Blog / Bandits. Simple as that.

As a game developer, there’s nothing I want more than a passionate audience. Seeing Penny Arcade’s evangelical comic about Battle Chasers: Nightwar plucked an envious string in my heart. It’s exactly my kind of game: a turn-based RPG in the classic Final Fantasy style. I picked it up for Nintendo Switch to have something new to play on the bus. These are my first impressions after an hour of gameplay, having never read a Battle Chasers comic.

A spooky-looking vendor wearing deep robes and carrying a lanters says 'THINGS!' as you enter its shop.

The first thing you notice about Battle Chasers: Nightwar is the art style. Soldier guy is a delivery van full of beef squeezed into straining skin. Towering above the humans is a giant robot, looking down at the game designer who despairs at the compromises required to keep it in frame. Leading the charge is Gully, a (I had to research this, I guessed teenage) nine year-old girl, given giant gauntlets so she doesn’t seem entirely like a naif at the protien powder party. I can’t say the exaggerated style is my preference, but this series has been around for such a long time that it feels like the original “giant muscley men and half-naked busty women” comic.

Gully et al. are searching for her missing father Aramus. The airship they’re flying is attacked by bandits and crashes, splitting the party and stranding Gully, her giant robot Calibretto, and the aforementioned van-o-beef Garrison. Now they’re in a spooky island chain where the towns have names like Harm’s Way, searching for their friends so they can resume searching for Gully’s father. Finding Aramus seems like a quest that’s designed to never end, just provide excuses to go here or there and chase battles wait I get it now.

Gully punches a green slime with her giant gauntlets, dealing 15 damage.

Nightwar’s combat is excellent, reminding me of Final Fantasy X with its delayed actions and portrait shuffling. The attack animations are tremendously impactful, especially as they rumble the joy-cons on the Nintendo Switch. You have the option of using your powerful abilities immediately at the cost of some mana, or you can perform regular attacks to build up “overcharge”, a temporary pool of bonus mana that disappears at the end of the fight. Fights become Power Rangers escalations as you start with normal attacks before getting into the interesting moves. Boss fights are exciting tug-of-wars as you build up and discharge your mana for epic attacks. More delightful is the chatter during the fight. They won’t win prizes for originality, but I adore the little quips each character and monster gets to say.

The bad news is that text on Nintendo Switch in handheld mode is unbearably small. I can tolerate it, but it seems like an obvious missed step in testing. Place me alongside the game icon complainers, we have common cause.

Even more trivial is the weird dismiss button available at the end of combat. Does this seem nitpicky, even for me? When you win a fight you receive money, experience, and some items. That requires two screens: one for XP and leveling, another for material goods and a breakdown of your XP bonuses. Fine.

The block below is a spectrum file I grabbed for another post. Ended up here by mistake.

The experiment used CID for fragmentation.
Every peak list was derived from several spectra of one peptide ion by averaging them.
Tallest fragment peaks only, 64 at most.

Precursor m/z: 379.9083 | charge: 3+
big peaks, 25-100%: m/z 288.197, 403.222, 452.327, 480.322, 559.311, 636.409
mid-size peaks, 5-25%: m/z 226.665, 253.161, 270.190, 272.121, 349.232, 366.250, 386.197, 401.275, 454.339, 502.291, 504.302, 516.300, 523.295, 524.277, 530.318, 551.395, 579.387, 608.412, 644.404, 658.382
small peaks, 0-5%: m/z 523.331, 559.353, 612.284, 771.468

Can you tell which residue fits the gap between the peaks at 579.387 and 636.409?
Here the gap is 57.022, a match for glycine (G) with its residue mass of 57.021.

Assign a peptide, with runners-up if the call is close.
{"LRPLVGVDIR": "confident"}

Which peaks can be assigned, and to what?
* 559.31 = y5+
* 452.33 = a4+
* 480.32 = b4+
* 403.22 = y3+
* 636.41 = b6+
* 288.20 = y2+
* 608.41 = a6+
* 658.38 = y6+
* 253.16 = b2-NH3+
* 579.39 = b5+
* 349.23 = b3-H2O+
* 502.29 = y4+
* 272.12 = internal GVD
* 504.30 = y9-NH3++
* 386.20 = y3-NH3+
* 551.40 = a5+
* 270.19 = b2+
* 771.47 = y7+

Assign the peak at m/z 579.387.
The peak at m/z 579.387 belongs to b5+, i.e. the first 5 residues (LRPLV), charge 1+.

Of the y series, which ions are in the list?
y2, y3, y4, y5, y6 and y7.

What I find weird is the ability to dismiss the second screen before it appears by pressing B to “Finish.” It’s not any faster than just mashing the A button, but it has a unique interface for showing you items on the map screen as you wander around. Why did they feel that was necessary? Does the late-game combat review involve more than two screens? Again, not really a complaint, just a weird thing I noticed.

The combat victory screen shows the party earning 61 XP and 3 gold, as well as 3 common parts and 1 simple slime ichor.

I do have a real complaint about Nightwar’s map screen. While it showcases the moody art of Joe Madureira, it’s completely mechanically uninteresting. Your characters walk along predefined routes between locations like Super Mario Bros. 3 on the NES. Battles are visible as icons on dots that are equally-spaced along each route. Party members are tiny 3D models moving slowly along the tracks like an ancient city bus. Worse is that your green, brown, and grey heroes blend into the green forests, brown roads, and grey rocks. You’re basically watching the camera move through the gloomy environments. And somehow the not-engaging map has a not-acceptable frame rate.

Try to find the player characters in the screenshot below. How much do you have to squint? It’s not quite iPhone-on-carpet bad since the characters move, but it’s weirdly muddy in this otherwise distinctive game.

Three characters stand on a road in the middle of a forest in this overhead shot. A monster icon is on the road to the west.

At least the music is terrific. The tunes are high quality, loop well, and aren’t grating. That’s not damming with faint praise, I’m very happy with it. I like the victory music (peppered with Gully’s cheerful “yay!”), the bombastic sound effects, and the committed voice acting.

I hate to end on a downer note, but I’m not captivated by the plot. It’s an hour in and we’re chasing bandits to find our friends to find Gully’s dad. For all the retro mechanics, they kinda missed the airship on starting with a bang. One hour into Final Fantasy II and you were accidentally firebombing the village of Mist, losing your partner, and gaining a resentful summoner girl. In Final Fantasy III you were an amnesiac magic user escaping the evil empire after they torched a desert castle which then burrowed into the sand. In Chrono Trigger you were infiltrating a church of Naga-nuns as you searched for a way to bring a princess back into the correct timeline.

Here it’s bandits. I’ll keep playing, maybe there’s a plot featuring Red Monika’s struggles with back pain.